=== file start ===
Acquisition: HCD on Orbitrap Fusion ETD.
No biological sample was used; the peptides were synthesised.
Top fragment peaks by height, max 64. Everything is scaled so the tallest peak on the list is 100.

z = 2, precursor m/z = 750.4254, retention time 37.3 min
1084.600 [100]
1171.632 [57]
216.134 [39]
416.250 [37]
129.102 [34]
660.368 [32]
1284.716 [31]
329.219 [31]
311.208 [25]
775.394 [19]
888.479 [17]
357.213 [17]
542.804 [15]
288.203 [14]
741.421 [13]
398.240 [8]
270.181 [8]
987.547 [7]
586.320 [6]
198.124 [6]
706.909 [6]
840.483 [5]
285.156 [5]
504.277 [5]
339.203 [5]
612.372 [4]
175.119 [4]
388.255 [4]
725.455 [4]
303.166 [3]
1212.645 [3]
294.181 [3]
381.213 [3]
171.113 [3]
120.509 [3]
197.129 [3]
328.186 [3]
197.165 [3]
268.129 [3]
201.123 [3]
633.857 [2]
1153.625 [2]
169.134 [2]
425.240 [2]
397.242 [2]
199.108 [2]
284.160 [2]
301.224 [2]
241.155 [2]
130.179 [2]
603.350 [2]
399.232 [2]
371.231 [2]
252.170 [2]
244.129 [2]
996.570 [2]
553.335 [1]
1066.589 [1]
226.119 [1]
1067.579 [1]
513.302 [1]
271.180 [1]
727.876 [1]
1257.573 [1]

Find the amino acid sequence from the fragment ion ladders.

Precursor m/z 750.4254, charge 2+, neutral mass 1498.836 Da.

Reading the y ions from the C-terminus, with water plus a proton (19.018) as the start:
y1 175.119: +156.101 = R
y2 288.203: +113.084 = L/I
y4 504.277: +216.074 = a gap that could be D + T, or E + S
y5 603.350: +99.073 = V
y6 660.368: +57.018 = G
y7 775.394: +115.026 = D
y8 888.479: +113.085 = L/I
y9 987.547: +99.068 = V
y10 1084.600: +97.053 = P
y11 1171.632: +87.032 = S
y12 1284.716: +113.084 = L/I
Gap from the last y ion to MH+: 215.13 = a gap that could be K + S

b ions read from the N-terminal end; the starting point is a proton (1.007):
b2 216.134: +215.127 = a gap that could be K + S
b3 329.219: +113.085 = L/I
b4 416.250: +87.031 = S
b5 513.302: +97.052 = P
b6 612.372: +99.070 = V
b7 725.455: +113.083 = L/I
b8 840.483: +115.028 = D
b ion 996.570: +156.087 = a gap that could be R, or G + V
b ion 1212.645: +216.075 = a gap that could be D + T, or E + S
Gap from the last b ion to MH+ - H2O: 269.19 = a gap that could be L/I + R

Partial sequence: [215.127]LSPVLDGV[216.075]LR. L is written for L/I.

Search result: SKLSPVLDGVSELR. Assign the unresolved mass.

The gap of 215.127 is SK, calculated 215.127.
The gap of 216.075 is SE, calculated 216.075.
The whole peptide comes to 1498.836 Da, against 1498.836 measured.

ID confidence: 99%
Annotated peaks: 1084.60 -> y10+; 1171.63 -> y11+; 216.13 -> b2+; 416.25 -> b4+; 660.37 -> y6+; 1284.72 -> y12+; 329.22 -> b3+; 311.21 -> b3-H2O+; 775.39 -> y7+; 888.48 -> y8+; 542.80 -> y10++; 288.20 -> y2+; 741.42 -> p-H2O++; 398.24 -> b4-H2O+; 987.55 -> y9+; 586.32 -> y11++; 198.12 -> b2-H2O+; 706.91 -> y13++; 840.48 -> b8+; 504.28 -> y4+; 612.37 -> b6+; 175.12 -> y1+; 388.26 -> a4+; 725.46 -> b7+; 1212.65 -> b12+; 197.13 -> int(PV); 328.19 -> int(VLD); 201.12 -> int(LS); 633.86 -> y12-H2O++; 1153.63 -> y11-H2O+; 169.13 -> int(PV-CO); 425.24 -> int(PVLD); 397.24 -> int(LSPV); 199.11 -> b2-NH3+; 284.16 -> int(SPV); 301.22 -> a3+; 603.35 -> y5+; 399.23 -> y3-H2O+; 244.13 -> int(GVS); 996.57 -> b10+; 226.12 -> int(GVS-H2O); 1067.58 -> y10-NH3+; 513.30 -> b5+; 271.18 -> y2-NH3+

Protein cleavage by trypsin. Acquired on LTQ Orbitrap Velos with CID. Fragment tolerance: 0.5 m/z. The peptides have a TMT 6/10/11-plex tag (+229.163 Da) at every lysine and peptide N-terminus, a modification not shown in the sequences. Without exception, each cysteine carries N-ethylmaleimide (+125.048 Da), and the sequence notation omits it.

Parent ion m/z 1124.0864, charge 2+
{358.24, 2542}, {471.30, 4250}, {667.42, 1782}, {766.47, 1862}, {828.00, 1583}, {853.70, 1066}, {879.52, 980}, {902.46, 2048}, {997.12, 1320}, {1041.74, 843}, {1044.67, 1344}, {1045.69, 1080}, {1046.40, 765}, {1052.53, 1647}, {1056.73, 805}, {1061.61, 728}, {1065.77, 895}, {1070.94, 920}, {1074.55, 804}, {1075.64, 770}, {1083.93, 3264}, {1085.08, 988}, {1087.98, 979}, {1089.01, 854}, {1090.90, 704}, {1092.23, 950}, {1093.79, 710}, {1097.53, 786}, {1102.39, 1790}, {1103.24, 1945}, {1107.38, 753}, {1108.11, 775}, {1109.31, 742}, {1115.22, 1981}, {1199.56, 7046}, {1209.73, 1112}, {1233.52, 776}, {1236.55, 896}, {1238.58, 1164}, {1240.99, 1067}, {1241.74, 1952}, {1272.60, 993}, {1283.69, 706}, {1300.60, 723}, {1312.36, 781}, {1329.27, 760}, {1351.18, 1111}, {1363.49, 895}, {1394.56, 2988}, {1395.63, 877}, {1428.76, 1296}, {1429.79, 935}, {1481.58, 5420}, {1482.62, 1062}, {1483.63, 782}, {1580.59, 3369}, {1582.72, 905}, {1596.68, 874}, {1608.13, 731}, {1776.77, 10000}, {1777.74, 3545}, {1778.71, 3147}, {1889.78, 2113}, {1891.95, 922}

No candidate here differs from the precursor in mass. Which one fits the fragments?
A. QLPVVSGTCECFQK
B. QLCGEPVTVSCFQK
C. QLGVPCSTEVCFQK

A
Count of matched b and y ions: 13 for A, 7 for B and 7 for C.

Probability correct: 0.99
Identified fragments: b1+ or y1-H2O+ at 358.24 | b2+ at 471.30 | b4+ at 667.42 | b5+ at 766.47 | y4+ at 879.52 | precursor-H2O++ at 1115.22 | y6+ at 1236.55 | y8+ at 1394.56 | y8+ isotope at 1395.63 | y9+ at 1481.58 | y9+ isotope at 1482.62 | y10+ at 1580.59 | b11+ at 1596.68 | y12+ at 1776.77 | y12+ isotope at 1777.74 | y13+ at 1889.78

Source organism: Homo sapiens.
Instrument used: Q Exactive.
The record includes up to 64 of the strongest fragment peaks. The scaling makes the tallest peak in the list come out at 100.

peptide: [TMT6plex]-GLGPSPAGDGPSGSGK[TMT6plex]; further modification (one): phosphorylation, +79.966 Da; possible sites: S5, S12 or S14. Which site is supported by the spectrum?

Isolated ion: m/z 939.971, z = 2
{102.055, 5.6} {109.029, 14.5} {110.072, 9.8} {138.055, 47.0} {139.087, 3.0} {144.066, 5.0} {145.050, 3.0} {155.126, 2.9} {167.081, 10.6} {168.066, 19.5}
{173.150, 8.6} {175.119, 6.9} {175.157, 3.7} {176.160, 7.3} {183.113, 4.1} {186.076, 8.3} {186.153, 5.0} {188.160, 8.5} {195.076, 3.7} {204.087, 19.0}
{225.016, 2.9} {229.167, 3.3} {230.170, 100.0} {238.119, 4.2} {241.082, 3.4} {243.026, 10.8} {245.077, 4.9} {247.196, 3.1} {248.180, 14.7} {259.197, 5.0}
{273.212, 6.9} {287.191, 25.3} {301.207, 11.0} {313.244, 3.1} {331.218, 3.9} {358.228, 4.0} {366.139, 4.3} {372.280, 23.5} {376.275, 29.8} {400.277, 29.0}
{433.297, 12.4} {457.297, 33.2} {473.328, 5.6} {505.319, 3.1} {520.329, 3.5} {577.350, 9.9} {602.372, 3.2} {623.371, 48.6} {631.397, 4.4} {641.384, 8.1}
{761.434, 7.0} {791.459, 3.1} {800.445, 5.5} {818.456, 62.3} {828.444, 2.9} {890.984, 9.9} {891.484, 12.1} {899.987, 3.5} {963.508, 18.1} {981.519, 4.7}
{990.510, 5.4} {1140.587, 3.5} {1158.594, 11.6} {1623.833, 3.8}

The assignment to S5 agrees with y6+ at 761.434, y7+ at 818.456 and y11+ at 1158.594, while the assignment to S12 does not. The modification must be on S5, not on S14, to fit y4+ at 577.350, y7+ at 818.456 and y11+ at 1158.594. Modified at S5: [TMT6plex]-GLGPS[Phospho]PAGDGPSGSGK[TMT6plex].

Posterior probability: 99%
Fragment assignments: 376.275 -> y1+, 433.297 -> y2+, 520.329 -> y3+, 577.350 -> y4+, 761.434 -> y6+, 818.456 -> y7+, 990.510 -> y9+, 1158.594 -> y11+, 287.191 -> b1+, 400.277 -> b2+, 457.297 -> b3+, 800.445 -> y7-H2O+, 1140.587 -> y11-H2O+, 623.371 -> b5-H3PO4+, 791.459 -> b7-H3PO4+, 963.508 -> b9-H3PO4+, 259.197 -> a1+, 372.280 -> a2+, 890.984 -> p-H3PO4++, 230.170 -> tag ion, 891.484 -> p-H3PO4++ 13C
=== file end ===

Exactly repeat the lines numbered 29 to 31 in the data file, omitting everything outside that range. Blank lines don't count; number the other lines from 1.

339.203 [5]
612.372 [4]
175.119 [4]